The Tennessee Court of Appeals is clarifying what changes an employee handbook from mere guidelines for the workplace to a binding contract between workers and their employer.
In Mankin Media Systems v. Timothy Corder, an audio-visual and lighting systems integration company filed suit against a former employee for interfering with its customer relationships when the employee left to join a competitor. The employee worked for the company as a salesman, a forward-facing role that gave him access to proprietary information and customer data. The job required him to communicate regularly with clients and be the face of the company. During his employment, the salesman received an employee handbook and signed an acknowledgement that he reviewed the handbook. The handbook contained provisions that, among other things, protected the company’s trade secrets and intellectual property. When the salesman left to perform the same role for a competitor AV company serving the same market, he downloaded his former employer’s database of client contacts. He also took proprietary files with him and called clients to invite them to an event hosted by his new employer.
The employer filed suit against the its former employee in a Tennessee state trial court. The former employee moved to dismiss the suit because the handbook he signed contained an arbitration provision. The court agreed, and ordered the parties to arbitrate the dispute. The arbitrator issued an award in favor of the employee, finding the employer’s employee handbook did not constitute a contract, and as such the employee could not have breached the provisions it contained regarding trade secrets and company property. The employer filed a motion to vacate the arbitration award arguing that the arbitrator exceeded his authority by finding that the handbook was not a binding contract but then proceeding to hear the case under the arbitration clause contained in the handbook. However, trial court confirmed the award.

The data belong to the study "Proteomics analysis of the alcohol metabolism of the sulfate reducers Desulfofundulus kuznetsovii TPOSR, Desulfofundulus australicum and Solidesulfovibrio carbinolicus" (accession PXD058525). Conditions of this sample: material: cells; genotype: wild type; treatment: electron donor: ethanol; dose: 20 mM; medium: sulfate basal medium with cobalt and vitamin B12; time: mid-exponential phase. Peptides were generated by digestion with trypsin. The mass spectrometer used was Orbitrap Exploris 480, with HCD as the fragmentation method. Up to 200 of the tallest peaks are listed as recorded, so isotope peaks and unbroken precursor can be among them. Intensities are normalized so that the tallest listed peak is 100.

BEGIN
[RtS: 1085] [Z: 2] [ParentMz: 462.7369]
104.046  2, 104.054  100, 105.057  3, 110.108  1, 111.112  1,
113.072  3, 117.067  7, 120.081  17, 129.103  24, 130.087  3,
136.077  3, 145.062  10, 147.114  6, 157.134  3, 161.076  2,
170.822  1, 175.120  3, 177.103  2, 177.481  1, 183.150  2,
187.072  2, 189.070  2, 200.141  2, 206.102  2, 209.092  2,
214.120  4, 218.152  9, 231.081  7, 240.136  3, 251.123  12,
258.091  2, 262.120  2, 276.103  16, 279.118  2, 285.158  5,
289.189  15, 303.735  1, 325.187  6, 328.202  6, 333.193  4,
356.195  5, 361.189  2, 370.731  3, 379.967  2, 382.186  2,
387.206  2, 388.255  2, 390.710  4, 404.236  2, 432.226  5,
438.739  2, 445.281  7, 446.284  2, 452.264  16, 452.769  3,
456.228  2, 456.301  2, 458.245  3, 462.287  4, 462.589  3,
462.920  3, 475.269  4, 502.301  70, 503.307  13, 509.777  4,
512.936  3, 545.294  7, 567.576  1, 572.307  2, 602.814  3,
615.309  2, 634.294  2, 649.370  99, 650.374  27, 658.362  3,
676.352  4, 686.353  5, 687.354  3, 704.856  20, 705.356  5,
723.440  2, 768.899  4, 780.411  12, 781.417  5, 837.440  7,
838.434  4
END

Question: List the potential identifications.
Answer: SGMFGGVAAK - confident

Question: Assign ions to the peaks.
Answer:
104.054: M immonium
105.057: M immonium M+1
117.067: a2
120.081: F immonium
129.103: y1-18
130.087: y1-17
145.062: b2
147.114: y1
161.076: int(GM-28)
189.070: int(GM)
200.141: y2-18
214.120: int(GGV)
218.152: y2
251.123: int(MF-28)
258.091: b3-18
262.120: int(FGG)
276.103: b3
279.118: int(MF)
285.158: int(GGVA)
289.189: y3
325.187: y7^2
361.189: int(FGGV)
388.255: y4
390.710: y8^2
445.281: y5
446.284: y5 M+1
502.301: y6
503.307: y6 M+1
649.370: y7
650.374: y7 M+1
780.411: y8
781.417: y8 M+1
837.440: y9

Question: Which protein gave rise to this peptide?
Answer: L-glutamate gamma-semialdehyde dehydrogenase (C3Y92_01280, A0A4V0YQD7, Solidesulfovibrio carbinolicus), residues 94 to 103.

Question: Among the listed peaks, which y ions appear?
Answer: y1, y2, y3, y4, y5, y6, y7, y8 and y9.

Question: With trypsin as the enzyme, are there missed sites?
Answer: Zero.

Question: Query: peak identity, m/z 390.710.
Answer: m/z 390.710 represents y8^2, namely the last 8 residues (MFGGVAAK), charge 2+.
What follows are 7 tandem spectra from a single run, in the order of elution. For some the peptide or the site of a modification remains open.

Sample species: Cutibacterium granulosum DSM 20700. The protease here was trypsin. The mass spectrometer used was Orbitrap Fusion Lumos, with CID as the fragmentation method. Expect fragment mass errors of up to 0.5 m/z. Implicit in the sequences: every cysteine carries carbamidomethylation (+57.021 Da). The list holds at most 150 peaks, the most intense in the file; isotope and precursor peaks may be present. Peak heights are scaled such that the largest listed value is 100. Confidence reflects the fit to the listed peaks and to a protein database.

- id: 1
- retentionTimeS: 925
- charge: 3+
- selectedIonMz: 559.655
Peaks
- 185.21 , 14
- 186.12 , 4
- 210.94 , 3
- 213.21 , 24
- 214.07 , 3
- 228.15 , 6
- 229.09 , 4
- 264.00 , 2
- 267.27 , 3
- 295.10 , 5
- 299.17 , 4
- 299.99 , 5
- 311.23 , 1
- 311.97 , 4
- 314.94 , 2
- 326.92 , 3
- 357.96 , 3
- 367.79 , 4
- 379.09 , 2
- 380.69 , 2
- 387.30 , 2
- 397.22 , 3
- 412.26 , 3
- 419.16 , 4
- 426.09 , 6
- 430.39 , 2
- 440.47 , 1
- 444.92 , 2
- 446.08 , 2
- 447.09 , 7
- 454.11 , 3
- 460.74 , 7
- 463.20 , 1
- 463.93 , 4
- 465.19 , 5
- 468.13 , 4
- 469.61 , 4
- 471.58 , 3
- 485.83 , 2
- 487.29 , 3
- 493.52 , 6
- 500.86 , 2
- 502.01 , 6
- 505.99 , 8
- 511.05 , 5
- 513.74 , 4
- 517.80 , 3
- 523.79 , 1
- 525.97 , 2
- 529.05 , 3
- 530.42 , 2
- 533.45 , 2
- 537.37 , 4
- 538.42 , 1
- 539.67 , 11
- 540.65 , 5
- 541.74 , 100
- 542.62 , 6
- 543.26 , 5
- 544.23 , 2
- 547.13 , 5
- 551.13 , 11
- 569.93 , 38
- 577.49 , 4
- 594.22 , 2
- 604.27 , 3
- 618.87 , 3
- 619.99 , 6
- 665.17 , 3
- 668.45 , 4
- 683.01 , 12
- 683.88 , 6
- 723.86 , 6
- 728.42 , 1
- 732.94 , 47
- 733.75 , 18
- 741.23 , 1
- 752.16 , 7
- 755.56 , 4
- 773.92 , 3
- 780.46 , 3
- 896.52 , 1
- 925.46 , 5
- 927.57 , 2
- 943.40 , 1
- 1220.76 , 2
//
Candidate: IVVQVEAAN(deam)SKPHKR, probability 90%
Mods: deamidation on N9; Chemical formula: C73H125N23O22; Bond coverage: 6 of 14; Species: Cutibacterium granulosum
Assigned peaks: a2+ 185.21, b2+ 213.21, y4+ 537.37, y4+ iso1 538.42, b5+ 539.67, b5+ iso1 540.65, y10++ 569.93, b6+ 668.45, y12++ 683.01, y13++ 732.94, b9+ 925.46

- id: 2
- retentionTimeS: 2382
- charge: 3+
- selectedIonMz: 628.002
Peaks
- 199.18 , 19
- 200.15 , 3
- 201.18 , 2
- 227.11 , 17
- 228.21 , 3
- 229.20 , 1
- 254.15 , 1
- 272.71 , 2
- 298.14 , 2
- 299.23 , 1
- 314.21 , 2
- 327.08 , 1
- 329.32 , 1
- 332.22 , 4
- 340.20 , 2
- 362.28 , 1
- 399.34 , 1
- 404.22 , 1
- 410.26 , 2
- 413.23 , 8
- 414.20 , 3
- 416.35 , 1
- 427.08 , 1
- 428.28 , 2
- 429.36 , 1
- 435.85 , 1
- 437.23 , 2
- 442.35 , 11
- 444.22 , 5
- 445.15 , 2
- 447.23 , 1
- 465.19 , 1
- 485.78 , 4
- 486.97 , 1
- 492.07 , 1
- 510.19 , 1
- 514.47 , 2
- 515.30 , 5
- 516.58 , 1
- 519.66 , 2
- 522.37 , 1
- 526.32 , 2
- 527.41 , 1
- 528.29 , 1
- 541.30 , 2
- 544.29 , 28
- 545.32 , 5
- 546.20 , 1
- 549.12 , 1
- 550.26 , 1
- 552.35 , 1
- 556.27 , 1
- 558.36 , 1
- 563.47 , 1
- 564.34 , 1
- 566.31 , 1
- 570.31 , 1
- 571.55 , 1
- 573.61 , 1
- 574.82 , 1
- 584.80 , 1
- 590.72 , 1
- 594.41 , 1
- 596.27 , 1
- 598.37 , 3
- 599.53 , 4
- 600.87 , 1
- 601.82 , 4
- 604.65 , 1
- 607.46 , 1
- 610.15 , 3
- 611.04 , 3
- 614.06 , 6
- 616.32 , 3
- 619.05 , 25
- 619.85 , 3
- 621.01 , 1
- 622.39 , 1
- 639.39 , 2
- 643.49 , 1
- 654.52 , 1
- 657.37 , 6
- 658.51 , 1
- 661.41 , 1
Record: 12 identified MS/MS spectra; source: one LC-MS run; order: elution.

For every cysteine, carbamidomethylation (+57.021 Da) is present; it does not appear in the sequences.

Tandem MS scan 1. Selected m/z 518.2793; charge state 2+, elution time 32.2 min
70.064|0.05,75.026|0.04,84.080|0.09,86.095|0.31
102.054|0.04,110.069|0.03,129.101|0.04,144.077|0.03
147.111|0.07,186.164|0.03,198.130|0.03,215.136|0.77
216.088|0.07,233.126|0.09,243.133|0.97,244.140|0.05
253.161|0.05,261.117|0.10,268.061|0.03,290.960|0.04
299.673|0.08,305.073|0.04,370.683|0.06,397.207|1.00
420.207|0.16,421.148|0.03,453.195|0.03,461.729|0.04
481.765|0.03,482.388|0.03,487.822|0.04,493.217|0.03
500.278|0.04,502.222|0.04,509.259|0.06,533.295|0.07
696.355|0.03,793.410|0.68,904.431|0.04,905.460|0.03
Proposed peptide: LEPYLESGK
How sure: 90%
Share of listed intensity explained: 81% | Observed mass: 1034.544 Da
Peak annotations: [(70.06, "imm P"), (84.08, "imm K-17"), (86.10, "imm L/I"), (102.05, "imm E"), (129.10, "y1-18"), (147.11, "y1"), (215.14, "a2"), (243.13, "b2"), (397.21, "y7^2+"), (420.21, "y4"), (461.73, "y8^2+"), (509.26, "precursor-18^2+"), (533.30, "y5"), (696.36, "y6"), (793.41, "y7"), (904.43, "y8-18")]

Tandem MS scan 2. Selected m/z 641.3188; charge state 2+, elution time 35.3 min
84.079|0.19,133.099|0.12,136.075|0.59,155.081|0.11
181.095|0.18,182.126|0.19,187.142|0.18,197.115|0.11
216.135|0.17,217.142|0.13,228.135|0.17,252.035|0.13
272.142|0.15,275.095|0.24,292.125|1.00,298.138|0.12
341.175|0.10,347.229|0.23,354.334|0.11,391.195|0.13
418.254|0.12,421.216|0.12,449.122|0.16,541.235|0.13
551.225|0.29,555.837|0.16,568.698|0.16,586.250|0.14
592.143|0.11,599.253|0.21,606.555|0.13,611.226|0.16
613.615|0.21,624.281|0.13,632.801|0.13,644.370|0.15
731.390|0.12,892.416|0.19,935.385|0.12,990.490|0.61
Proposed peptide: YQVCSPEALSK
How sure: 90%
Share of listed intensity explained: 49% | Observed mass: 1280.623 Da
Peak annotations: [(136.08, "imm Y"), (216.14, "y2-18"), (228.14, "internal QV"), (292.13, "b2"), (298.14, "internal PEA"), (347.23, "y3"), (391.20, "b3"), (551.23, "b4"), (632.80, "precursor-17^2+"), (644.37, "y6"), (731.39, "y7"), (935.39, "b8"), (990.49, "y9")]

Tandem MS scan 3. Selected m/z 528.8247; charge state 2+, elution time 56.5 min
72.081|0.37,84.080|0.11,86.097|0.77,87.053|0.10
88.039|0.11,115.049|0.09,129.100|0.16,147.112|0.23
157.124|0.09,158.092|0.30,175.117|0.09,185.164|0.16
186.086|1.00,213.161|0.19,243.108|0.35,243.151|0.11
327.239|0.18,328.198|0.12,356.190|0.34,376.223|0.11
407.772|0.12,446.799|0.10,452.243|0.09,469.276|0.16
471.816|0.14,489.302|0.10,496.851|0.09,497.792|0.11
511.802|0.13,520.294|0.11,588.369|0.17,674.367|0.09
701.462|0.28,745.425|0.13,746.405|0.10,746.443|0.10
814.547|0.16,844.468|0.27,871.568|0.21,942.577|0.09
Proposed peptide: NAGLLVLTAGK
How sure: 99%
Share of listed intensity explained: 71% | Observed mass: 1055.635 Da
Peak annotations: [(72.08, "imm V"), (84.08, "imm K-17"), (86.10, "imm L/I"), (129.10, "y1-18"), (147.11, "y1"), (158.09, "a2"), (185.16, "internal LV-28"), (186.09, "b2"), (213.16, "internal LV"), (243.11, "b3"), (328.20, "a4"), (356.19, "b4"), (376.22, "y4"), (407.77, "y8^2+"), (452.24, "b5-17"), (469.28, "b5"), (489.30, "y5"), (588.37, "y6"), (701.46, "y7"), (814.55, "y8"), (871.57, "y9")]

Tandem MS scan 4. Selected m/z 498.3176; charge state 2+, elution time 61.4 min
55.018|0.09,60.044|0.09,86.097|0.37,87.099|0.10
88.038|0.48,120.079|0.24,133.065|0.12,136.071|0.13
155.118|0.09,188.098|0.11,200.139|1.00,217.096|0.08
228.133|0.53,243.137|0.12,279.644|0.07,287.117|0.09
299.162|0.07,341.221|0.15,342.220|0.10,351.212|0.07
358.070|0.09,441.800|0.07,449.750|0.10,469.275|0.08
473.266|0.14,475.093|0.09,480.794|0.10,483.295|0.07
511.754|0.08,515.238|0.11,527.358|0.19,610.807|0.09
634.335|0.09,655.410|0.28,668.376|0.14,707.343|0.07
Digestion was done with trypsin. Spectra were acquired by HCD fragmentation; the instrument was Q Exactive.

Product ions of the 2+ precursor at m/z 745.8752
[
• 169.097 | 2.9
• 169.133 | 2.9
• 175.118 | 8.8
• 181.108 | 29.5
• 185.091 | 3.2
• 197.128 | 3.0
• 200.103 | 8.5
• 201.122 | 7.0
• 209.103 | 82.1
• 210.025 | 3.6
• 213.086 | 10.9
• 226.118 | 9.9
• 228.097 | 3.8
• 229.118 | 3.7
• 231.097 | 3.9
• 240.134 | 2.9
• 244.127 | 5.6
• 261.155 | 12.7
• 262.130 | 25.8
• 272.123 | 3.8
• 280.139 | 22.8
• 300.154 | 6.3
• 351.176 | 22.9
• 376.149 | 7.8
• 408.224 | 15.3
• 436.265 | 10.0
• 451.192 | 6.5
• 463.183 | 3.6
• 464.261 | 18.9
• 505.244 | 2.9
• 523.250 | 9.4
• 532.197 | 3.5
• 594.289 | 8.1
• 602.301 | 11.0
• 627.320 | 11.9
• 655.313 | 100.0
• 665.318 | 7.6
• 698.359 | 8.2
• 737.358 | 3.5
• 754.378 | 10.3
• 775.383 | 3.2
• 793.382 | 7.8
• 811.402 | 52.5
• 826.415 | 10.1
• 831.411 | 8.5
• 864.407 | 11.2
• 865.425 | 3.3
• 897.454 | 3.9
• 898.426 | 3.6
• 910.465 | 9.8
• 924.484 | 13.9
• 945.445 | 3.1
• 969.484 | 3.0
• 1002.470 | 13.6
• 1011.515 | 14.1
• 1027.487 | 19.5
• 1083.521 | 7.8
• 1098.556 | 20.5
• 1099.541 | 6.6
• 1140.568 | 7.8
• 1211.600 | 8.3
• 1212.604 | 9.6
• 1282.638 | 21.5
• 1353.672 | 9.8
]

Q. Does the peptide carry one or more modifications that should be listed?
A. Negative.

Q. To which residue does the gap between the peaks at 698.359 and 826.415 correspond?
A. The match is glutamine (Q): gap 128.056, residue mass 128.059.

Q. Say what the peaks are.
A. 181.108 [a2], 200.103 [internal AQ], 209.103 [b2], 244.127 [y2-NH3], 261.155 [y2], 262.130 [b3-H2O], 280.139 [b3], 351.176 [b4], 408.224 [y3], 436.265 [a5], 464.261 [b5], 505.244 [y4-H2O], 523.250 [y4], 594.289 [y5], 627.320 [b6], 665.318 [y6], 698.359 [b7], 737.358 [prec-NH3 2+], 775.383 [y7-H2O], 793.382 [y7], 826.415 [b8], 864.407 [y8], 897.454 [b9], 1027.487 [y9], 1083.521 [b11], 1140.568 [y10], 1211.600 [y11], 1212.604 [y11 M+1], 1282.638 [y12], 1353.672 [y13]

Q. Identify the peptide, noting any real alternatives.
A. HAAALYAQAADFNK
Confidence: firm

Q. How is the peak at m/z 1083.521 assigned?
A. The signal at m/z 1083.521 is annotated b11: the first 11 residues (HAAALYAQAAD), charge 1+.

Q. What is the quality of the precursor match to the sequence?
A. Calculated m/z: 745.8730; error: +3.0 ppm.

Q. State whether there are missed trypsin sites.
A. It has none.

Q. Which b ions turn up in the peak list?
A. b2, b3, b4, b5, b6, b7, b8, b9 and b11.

On appeal, represented by Thompson Burton attorneys Cole Dowsley and Sarah Ferraro, the employer argued the case should not have gone to arbitration, because if the handbook was not enforceable, neither was the arbitration provision. The Tennessee Court of Appeals agreed, holding the language used in the handbook did not evidence intent to form a binding agreement. The court found it was error for the trial court to enforce the arbitration of the handbook despite concluding no contract had been formed. The court then reversed the order confirming the arbitration award and remanded the case to the trial court.
The Court of Appeals’ opinion in Mankin Media is instructive to employers. As a general matter, handbooks can be beneficial to operating a workplace. Handbooks, for example, provide management with guidelines for discipline and give employees an idea of what leave time they may be entitled to. However, employers should be aware that the specific wording of a handbook can determine whether it can be enforced as a legal agreement between employee and employer.
There are several reasons why an employer may or may not desire a contractual relationship with an employee. For example, some states, including Tennessee, consider at-will employment a default employment relationship, meaning an employee may be terminated at any time for any lawful reason. Some employers include disclaimers in their handbooks clearly stating it is not a contract in order to avoid any implication that the employee will be hired for a set term or may only be terminated for cause. On other hand, an employer may want a handbook to be construed as a contract to the extent it contains language about protecting trade secrets the employee should be bound by.
While a court’s determination as to the enforceability of a handbook is extremely fact specific, some takeaways have been consistent across most jurisdictions and situations:
- A disclaimer such as “NOTHING IN THIS HANDBOOK IS INTENDED TO BE UNDERSTOOD AS AN EMPLOYMENT CONTRACT BETWEEN THE COMPANY AND THE EMPLOYEE” is typically sufficient to show intent not to form a contract
- However, a disclaimer is not required to be in capital letters or bold print to be valid
- An employer does not bind itself to act in a particular way if it merely expresses vague goals or values
- A contract can be formed when an employee provides consideration, such as foregoing their right to unionize
Because the language used in employee handbooks has lasting significance, including as in the Mankin Media case where dispute resolution is concerned, employers should use caution preparing handbooks and be mindful of the company’s specific goals and concerns. Thompson Burton has experienced counsel ready to assist with a variety of employment and contractual needs – from drafting a handbook from scratch to filing or defending a lawsuit concerning terms of employment.